• A clear organisation strategy is required for integrating ICT4D across the organisation. What is our core proposition in ICT4D? Who are our target audiences and how can we reach them effectively? How can we align the organisation strategy with the government policies and regulations? Should we join coalitions like Data4SDGs, Internet Governance Forum, Global Open Data for Agriculture and Nutrition and Alliance for Affordable Internet, and sign up to the Principles for Digital Development and Responsible Data practice, for example? Then the questions around availability of resources in term of time, financial and personnel.
    • Building capacity of staff members in the head office and RCOs. What is the organisation capacity to realise the benefits of digital technologies? Should we to provide staff members at all levels with digital literacy and data literacy skills? How can we reduce the skills gap in RCOs?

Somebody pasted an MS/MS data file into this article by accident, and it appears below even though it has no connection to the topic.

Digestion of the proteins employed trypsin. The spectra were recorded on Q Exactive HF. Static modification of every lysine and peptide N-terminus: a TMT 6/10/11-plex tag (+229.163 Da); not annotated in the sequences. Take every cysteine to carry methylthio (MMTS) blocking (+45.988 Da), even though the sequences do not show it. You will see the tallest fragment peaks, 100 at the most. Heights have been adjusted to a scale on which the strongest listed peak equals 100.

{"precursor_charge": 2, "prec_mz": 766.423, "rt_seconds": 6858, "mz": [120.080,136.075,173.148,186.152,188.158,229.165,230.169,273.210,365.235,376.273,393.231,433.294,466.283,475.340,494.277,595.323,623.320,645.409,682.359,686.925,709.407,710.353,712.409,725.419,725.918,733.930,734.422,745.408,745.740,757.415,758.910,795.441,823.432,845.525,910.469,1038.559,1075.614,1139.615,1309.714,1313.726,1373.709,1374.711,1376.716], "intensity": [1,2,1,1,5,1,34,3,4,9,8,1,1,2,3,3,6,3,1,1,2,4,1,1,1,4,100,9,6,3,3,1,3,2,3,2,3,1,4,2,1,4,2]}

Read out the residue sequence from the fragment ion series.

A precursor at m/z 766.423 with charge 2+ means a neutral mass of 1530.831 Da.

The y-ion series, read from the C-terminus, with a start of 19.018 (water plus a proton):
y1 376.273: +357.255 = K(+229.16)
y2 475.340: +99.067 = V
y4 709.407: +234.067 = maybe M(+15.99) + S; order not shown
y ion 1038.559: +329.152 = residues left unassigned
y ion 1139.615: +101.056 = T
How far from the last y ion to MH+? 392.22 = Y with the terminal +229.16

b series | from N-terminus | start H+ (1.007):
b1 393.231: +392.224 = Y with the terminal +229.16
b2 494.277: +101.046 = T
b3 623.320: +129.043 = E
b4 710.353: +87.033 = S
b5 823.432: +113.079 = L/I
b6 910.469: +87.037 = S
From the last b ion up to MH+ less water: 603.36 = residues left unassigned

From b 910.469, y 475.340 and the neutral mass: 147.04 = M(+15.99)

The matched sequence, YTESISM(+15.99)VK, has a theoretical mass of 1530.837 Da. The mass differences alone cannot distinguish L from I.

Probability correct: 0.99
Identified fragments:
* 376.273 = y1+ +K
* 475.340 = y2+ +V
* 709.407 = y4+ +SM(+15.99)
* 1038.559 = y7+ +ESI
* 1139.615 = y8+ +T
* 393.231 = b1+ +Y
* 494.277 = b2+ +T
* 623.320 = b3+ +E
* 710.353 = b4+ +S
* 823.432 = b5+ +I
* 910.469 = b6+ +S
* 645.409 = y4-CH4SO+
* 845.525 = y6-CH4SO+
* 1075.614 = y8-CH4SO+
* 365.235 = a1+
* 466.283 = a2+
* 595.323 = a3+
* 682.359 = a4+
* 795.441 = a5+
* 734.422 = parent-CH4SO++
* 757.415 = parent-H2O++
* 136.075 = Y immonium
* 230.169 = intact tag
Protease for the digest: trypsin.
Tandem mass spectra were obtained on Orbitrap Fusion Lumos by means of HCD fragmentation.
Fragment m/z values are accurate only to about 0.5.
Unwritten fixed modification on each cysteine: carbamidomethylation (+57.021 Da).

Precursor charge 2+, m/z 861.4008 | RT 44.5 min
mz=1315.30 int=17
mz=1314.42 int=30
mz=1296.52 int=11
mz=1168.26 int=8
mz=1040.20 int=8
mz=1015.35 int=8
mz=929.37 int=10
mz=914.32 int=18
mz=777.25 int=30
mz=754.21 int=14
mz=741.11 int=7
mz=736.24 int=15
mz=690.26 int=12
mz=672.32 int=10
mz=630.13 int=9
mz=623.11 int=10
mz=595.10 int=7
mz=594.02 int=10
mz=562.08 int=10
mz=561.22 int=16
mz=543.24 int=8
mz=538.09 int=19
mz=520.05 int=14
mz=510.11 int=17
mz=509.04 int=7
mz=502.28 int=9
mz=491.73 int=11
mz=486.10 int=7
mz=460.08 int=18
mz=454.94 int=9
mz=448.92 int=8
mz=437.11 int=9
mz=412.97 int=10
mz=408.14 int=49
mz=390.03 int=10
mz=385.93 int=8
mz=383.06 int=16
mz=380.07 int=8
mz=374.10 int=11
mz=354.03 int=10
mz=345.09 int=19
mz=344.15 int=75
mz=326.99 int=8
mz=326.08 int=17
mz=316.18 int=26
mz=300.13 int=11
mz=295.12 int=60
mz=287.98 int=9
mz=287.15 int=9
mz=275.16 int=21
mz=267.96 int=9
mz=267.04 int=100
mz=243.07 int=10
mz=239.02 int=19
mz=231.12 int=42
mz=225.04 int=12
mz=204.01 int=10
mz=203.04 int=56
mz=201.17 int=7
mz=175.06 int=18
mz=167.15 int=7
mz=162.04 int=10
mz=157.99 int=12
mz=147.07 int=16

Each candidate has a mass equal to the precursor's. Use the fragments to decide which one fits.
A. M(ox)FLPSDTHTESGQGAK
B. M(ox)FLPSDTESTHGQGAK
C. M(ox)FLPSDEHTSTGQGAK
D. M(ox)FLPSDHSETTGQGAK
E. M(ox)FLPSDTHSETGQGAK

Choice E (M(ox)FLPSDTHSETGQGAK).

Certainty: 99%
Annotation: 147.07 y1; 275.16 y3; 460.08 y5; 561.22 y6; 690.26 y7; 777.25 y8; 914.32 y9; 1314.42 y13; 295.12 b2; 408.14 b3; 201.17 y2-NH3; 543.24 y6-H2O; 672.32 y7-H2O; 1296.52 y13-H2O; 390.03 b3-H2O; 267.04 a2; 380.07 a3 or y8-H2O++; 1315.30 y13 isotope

• Providing technical support for staff members implementing ICT4D projects on the ground. Currently, we use the “community of practice” approach for sharing learning internally. Dedicated technical support may be required in the future. Do we need more hybrid ICT4D roles, i.e. those who possess understanding and skills in digital technologies and development, in RCOs? Or should we establish ICT4D central team to support operations in RCOs? Would hybrid structures and management models – halfway between centralised standards and local and flexible structures – be more suitable?
    • Improving the way we use digital technologies in projects. The application of digital technologies in DRR, WASH and Agriculture has delivered mixed results so far. How can we systematise and standardise our ICT4D approach? Can we adopt a technology principle to minimise the risks and improve project results? How can we ensure our digital solutions are widely shared and replicated?